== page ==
As the French expanded their base of control, some Indian Nations simply packed up and moved, not wanting even to be near the French and their strange religion and habits.
But dislocated Indians had to live somewhere, and they invariably wound up in the proximity of other Indian communities, threatening the resources of the people who were already there.
The French brought some of their own presents, and bestowed upon Indian communities the traditional European hospitality, including dysentery, smallpox, cholera, Christianity, horses and pigs, rats and cockroaches.
He Kills A Priest The arrival of French colonists set off a chain reaction of disease and dislocation in Indian communities throughout the Gulf Coast area.
Iberville, commandant of the newly constructed fort, declared friendly intentions of the French by smoking the ceremonial calumet with the visiting dignitaries.
For Indians, this ceremonial gesture was as serious as business ever gets: Smoking the pipe represents a sacred trust between the two groups of people, that members of each group are bound to help members of the other under any circumstance. Even though six outposts were established within the first few years, few “settlers” were willing or able to do even the minimal amount of work required to produce their own food.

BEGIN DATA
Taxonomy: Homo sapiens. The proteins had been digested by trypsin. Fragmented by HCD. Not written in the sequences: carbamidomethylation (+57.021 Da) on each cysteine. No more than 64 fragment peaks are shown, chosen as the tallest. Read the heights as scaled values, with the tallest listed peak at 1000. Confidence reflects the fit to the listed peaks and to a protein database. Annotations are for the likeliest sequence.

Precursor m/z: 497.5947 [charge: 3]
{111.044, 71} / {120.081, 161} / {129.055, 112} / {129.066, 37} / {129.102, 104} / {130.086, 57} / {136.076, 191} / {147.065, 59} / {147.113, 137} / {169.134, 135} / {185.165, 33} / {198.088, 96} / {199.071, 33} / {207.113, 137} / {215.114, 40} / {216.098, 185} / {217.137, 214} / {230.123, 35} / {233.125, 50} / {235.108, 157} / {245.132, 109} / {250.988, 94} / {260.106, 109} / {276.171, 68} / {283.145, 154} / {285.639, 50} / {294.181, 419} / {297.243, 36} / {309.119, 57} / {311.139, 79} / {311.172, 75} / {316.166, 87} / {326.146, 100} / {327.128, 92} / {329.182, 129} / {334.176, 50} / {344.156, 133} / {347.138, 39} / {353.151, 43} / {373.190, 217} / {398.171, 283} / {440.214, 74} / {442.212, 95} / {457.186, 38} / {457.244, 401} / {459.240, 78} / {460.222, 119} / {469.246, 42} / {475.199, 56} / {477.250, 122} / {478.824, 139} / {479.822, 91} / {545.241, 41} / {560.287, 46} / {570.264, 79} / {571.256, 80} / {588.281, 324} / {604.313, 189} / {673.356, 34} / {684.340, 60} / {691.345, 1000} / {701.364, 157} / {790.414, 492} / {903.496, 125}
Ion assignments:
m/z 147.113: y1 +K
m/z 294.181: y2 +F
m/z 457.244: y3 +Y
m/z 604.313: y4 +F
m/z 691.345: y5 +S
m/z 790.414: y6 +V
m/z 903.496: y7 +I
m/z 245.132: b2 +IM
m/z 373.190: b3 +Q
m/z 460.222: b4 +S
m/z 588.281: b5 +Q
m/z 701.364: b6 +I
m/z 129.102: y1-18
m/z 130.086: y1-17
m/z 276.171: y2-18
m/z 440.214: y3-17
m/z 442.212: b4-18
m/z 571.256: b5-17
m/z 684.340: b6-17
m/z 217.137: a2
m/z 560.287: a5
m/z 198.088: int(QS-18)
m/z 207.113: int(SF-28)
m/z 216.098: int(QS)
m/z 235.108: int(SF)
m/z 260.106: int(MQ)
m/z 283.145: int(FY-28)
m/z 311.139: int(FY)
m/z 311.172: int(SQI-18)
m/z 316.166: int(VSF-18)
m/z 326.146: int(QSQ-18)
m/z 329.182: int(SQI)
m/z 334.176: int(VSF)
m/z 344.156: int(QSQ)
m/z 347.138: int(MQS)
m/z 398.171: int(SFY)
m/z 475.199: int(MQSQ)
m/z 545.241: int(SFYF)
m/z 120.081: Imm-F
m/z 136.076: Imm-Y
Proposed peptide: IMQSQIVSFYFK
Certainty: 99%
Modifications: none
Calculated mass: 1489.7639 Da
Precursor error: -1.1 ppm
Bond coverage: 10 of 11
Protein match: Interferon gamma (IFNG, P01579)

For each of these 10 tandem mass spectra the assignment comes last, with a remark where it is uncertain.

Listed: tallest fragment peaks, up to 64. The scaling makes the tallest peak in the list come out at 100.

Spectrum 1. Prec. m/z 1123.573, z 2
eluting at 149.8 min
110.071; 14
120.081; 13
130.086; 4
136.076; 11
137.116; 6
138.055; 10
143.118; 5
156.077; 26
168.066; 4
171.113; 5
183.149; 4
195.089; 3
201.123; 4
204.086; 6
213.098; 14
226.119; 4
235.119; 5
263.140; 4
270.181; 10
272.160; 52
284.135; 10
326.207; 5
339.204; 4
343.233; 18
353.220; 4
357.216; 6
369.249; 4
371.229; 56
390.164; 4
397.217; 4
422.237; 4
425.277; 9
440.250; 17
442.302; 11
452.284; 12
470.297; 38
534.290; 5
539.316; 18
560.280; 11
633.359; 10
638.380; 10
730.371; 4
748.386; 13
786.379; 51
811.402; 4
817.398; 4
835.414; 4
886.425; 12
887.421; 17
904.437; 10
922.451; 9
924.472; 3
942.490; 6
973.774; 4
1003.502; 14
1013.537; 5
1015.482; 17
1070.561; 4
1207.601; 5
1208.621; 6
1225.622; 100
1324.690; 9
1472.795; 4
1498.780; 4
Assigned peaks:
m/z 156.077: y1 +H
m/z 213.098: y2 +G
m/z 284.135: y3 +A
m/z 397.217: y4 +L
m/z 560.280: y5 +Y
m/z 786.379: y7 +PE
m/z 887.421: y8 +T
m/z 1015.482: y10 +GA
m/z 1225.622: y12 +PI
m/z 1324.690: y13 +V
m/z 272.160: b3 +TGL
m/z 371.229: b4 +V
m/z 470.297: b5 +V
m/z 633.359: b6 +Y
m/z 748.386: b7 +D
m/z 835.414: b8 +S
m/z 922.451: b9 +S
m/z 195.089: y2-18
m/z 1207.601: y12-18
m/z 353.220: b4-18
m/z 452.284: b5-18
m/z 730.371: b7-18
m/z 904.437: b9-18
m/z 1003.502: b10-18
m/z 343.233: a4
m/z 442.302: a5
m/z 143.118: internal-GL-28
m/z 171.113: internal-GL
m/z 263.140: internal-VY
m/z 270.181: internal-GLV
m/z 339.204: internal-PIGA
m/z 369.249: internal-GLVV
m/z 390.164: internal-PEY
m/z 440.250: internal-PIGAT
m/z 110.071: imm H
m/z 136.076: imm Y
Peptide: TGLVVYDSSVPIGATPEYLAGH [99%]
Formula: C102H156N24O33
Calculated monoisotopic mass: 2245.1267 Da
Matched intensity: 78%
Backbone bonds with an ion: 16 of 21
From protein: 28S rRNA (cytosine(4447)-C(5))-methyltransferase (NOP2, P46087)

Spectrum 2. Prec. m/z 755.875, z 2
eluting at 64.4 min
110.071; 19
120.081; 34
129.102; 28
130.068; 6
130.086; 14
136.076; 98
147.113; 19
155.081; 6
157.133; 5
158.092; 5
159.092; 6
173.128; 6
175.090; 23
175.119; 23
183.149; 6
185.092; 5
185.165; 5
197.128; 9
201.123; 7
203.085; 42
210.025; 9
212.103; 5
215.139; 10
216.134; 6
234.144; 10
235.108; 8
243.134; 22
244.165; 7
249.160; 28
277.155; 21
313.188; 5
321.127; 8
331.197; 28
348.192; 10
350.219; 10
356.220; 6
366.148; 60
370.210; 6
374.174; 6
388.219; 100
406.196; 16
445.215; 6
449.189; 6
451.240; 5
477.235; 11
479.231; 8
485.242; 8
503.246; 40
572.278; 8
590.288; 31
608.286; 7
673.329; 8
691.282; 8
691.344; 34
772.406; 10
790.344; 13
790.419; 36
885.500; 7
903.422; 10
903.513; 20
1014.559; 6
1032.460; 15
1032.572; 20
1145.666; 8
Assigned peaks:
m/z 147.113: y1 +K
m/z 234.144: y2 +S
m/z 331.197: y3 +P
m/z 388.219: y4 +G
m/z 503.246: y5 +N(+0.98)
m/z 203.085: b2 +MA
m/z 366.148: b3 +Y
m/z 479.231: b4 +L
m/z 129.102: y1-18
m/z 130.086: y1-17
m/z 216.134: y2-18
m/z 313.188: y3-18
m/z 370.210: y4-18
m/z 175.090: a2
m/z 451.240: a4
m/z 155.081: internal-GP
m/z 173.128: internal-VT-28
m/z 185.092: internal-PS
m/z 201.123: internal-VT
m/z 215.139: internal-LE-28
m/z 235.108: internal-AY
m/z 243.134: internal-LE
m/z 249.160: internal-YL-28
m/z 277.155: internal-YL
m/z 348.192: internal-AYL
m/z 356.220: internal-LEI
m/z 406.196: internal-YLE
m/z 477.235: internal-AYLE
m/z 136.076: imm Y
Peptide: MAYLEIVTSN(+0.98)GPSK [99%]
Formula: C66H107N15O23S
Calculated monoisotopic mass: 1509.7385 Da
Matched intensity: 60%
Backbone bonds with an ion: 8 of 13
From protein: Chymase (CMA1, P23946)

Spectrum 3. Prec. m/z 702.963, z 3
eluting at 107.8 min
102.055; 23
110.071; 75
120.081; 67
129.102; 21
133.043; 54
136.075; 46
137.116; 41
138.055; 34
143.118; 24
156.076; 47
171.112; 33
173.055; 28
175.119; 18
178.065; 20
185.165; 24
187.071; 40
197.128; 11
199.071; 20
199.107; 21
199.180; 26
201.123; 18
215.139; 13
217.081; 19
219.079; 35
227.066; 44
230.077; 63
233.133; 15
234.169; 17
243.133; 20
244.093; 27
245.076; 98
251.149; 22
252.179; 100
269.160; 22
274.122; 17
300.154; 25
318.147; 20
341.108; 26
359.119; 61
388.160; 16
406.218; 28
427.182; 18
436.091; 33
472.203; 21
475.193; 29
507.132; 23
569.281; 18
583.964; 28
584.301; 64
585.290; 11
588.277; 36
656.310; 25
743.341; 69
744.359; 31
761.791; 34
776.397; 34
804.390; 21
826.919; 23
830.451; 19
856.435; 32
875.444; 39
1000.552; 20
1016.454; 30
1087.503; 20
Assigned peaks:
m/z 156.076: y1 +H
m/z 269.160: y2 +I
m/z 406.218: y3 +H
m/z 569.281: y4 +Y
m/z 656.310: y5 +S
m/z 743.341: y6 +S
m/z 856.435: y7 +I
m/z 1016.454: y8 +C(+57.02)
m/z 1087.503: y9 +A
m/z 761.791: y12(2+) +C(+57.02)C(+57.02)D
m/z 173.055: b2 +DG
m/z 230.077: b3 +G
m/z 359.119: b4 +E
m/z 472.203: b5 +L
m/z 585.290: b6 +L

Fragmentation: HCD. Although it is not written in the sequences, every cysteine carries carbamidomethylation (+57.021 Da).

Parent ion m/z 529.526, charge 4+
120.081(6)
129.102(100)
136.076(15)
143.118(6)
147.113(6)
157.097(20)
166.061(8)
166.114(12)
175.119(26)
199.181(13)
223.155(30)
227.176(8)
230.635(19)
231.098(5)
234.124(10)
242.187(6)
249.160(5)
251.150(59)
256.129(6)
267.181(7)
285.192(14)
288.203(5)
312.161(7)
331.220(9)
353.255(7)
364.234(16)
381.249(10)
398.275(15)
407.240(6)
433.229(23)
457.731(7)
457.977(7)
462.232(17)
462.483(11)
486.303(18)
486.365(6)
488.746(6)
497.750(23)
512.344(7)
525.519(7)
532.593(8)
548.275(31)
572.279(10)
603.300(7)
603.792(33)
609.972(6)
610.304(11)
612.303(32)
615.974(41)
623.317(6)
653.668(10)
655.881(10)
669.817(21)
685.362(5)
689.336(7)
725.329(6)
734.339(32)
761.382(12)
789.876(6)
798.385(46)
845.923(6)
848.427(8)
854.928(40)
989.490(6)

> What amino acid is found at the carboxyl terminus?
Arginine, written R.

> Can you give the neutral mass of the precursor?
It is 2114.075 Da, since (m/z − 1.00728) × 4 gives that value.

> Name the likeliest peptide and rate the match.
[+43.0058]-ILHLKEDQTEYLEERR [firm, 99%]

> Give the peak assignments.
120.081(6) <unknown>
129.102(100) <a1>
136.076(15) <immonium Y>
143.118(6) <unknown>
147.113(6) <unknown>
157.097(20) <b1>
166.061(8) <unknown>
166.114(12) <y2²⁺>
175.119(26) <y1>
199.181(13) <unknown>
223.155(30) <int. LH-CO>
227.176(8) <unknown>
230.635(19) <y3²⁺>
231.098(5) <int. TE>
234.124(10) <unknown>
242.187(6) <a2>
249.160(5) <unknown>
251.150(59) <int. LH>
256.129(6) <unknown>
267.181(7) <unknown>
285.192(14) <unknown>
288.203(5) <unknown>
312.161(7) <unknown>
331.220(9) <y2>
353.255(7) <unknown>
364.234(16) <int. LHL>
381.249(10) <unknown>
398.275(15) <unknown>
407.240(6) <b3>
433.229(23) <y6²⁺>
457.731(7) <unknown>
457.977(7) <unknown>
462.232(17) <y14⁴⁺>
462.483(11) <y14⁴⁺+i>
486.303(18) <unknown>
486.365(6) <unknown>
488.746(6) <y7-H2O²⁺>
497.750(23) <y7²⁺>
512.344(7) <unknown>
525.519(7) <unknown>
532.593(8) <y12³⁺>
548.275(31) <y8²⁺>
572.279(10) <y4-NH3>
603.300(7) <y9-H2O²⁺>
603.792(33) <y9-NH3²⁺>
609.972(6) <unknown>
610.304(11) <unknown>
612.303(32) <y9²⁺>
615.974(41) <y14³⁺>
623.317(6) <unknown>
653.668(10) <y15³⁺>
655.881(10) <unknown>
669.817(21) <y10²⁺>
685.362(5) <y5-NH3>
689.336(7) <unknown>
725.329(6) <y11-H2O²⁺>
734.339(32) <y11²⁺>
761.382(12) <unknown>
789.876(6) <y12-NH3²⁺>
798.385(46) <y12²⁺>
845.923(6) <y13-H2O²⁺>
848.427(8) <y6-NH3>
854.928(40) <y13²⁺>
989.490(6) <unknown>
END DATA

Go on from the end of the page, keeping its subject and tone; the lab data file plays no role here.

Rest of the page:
However, few really celebrate this aspect of their heritage.
Fifty years ago, in North Carolina especially, there were large groups of people who saw themselves as Black Indians. Franklin Frazier discusses them in depth in The Negro Family in the United States.
In South Florida we have the Bahamian people who have for centuries been crossing over from the nearby Bahama islands, the most populous of which, are north of Miami.
( It has been said that most African Americans are, in part, descended from Native Americans.
In coastal South Carolina, there are the Gullah people, and in coastal Georgia the Geechies.